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Penguin Classics War And Peace Paperback – Apr 29 2003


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Product Details

  • Paperback: 1472 pages
  • Publisher: Penguin Classic; Reissue edition (April 29 2003)
  • Language: English
  • ISBN-10: 0140444173
  • ISBN-13: 978-0140444179
  • Product Dimensions: 12.9 x 6.1 x 20.1 cm
  • Shipping Weight: 599 g
  • Average Customer Review: 4.4 out of 5 stars  See all reviews (132 customer reviews)
  • Amazon Bestsellers Rank: #615,614 in Books (See Top 100 in Books)

Product Description

About the Author

Count Leo Nikolayevich Tolstoy was born in 1828. He wrote THE SEBASTOPOL SKETCHES in 1855-6, WAR AND PEACE in 1865-8, ANNA KARENINA in 1874-6 and A CONFESSION in 1879-82. He died in 1910. Translated by Rosemary Edmonds --This text refers to the Audio Cassette edition.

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Customer Reviews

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2 of 2 people found the following review helpful By Fred Camfield on April 30 2004
Format: Paperback
To fully appreciate this novel, you need to read the unabridged version, not Cliff Notes or some other shortcut used by students. You need to set aside a significant period of time for this (when I first read the novel 40 years ago, I used a week long break between school terms). The story is about a Russian nobel family and their friends and associates over an extended period of time. Young children grow up, get married, have children, and take over the family estates. It is set during (and after) the Napoleonic Wars, the setting being in Russia (to a very large extent in Moscow, but some on country estates).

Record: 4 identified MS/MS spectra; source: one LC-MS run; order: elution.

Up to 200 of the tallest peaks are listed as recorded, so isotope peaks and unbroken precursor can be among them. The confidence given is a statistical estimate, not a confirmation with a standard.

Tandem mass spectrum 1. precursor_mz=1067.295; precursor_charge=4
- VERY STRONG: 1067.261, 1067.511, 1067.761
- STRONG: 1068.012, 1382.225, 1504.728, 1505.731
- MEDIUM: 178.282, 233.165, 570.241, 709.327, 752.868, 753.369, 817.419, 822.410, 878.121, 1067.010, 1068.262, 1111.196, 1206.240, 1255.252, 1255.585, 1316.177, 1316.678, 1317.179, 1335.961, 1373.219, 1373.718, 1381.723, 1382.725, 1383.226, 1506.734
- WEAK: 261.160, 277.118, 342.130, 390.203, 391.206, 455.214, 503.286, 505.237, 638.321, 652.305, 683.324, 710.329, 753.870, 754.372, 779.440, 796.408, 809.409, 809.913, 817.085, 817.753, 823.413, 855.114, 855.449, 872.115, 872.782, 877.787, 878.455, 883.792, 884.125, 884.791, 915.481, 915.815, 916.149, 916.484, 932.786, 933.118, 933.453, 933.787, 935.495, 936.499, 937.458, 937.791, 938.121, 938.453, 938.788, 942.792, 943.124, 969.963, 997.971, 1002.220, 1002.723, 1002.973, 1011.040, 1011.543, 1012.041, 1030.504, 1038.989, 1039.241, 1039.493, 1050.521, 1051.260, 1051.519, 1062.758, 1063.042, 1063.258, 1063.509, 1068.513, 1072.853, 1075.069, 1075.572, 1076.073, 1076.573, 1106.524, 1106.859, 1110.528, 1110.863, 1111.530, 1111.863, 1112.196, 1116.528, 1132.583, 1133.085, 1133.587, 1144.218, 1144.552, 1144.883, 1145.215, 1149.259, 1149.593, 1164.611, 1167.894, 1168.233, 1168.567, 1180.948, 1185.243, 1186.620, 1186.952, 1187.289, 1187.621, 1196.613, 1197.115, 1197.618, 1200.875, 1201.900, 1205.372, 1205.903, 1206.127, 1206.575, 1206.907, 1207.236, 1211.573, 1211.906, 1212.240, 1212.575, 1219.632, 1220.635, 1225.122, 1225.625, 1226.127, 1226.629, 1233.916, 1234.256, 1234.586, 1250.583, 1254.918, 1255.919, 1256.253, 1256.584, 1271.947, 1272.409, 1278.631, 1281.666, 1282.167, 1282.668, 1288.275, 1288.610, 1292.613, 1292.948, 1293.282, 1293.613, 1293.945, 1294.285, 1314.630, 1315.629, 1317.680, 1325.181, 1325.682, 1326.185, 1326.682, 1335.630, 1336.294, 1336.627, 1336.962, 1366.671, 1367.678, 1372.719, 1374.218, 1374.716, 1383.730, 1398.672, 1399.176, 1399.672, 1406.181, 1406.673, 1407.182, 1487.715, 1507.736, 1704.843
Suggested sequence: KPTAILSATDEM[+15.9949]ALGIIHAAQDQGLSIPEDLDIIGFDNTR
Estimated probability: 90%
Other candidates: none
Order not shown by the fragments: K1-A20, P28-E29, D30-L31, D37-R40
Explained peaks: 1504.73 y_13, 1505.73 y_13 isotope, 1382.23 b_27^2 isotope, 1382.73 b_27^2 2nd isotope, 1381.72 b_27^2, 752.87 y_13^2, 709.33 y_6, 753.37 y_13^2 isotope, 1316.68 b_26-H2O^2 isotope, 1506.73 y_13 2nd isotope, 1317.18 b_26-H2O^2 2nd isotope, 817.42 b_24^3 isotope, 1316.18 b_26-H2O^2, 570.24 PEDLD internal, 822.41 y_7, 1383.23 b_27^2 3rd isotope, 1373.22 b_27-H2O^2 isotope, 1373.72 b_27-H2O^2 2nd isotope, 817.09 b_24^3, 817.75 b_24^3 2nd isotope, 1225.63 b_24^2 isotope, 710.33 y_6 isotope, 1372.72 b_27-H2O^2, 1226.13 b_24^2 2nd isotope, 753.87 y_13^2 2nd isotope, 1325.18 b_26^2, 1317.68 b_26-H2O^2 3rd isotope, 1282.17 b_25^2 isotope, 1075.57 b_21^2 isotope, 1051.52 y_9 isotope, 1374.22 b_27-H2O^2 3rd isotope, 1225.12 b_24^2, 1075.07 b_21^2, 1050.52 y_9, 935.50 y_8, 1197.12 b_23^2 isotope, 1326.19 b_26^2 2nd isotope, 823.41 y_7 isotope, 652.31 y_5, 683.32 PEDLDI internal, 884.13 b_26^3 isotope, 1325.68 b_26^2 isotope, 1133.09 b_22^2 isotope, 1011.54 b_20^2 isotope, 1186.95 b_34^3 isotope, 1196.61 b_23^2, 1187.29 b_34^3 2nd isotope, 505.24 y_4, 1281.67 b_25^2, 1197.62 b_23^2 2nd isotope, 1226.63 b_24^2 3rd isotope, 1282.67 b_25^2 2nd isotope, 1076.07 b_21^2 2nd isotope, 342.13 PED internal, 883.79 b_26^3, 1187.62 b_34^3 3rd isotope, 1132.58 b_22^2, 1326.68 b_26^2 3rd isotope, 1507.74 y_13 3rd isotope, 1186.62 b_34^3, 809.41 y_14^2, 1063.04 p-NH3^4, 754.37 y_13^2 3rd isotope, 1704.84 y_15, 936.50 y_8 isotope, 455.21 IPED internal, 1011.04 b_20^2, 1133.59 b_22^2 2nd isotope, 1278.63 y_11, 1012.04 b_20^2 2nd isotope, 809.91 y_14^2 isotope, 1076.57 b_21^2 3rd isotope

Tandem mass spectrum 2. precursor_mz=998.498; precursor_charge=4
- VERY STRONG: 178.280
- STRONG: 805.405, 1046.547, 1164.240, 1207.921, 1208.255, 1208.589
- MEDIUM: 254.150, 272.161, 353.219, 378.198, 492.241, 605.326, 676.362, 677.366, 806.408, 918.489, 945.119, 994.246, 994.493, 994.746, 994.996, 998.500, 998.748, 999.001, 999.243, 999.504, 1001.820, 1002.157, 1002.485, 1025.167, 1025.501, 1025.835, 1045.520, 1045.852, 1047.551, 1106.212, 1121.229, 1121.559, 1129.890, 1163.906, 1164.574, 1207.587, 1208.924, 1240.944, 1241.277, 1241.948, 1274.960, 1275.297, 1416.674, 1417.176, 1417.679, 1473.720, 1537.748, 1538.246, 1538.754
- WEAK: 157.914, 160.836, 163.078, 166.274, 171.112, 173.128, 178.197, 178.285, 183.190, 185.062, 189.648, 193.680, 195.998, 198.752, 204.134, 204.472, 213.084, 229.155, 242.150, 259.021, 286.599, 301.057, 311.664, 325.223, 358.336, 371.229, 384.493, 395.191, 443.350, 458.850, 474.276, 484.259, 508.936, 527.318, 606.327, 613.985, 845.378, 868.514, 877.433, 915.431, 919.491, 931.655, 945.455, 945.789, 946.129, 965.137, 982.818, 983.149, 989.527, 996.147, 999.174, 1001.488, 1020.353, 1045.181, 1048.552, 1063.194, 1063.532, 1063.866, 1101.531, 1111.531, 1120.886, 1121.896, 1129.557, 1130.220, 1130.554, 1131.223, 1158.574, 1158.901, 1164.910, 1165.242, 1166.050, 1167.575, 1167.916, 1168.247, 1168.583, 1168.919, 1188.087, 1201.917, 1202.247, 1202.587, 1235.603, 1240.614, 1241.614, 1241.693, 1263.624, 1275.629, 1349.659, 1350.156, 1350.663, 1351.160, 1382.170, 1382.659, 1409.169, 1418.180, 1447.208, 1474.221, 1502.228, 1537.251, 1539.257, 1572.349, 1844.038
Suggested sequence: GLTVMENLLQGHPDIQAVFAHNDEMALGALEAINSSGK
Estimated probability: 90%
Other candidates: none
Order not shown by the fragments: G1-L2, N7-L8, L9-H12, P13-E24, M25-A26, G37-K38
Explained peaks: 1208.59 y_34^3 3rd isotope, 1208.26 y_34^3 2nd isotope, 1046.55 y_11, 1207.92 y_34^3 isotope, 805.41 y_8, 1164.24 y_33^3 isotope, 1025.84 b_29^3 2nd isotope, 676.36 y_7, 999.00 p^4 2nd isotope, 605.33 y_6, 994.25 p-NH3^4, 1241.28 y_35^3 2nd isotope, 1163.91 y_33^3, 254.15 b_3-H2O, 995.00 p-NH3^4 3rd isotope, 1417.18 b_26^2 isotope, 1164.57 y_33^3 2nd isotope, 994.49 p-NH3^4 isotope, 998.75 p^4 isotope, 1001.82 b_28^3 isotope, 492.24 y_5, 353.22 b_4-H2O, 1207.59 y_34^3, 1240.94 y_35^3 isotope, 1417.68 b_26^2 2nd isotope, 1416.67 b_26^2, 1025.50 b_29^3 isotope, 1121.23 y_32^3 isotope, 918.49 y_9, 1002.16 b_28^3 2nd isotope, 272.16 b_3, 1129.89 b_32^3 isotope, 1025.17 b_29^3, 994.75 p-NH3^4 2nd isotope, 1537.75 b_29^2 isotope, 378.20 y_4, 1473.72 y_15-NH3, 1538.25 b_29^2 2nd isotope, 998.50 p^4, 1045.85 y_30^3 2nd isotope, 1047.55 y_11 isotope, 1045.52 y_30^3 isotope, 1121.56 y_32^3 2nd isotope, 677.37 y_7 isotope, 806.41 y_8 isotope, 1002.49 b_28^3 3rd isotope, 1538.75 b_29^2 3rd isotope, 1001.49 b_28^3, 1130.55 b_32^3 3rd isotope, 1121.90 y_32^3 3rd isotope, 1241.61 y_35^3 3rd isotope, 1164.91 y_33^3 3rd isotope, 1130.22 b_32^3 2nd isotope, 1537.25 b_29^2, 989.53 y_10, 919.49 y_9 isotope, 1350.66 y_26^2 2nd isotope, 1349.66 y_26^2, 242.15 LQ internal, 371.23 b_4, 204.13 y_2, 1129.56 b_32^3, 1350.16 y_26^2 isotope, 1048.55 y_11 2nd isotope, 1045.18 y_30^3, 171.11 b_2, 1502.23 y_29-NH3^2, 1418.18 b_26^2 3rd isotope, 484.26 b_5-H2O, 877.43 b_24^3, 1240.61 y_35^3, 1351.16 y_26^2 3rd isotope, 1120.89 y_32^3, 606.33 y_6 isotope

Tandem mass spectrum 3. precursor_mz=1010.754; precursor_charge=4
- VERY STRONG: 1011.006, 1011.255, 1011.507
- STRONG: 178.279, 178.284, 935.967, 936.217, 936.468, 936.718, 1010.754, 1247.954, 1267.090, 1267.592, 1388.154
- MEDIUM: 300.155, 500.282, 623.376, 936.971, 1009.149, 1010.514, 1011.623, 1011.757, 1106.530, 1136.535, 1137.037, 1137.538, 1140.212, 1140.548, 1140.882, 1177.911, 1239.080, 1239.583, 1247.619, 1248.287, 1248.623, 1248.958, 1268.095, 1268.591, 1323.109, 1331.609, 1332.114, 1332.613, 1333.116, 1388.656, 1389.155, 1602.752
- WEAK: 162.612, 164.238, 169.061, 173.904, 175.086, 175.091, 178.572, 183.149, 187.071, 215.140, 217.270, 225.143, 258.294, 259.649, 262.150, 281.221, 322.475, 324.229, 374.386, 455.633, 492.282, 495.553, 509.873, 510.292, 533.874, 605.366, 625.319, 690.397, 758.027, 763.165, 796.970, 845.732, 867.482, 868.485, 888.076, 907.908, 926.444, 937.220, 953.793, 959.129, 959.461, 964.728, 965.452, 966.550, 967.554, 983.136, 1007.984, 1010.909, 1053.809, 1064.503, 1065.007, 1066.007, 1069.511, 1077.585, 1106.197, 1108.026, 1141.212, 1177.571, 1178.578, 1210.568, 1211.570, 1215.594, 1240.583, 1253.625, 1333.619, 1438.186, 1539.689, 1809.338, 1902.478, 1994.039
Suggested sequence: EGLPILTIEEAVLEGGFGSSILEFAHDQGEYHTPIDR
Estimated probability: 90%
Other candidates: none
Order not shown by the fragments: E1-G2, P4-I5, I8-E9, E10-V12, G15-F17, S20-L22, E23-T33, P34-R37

Tolstoy was a member of the nobility and, by standards of the day, could have been considered a social reformer trying to improve the lot of the peasants. You will usually find a character in his novels that reflects his own attitudes (but not the principal character). He wrote and published novels in installments. To produce this properly in a film media would require making a lengthy TV series, somewhat like "Upstairs, Downstairs." I am surprised that has not been done.
The novel covers the rise and fall of the fortunes of the family and the people around them. The family's fortunes are shattered by a variety of circumstances including bad management of money and the French invasion. Partly the head of the family puts the welfare of others ahead of his own family. When the French are at the gates of Moscow, and they have wagons to save their belongings, they leave their own possessions behind in order to use the wagons to rescue wounded Russian soldiers.
Eventually, the next generation is left with the task of salvaging what remains and restoring the family fortunes.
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Format: Paperback
Back in 1996 I was 15 years old and idly began to read a very cheap edition of War and Peace.
Certainly it had an appalling cover, and had spelling and typesetting mistakes, and the font was too small, but still - I had discovered a brilliant translation of a brilliant book. It took me three months to read it. I don't have a clue how I did it, or why - but the book made a big impression on me.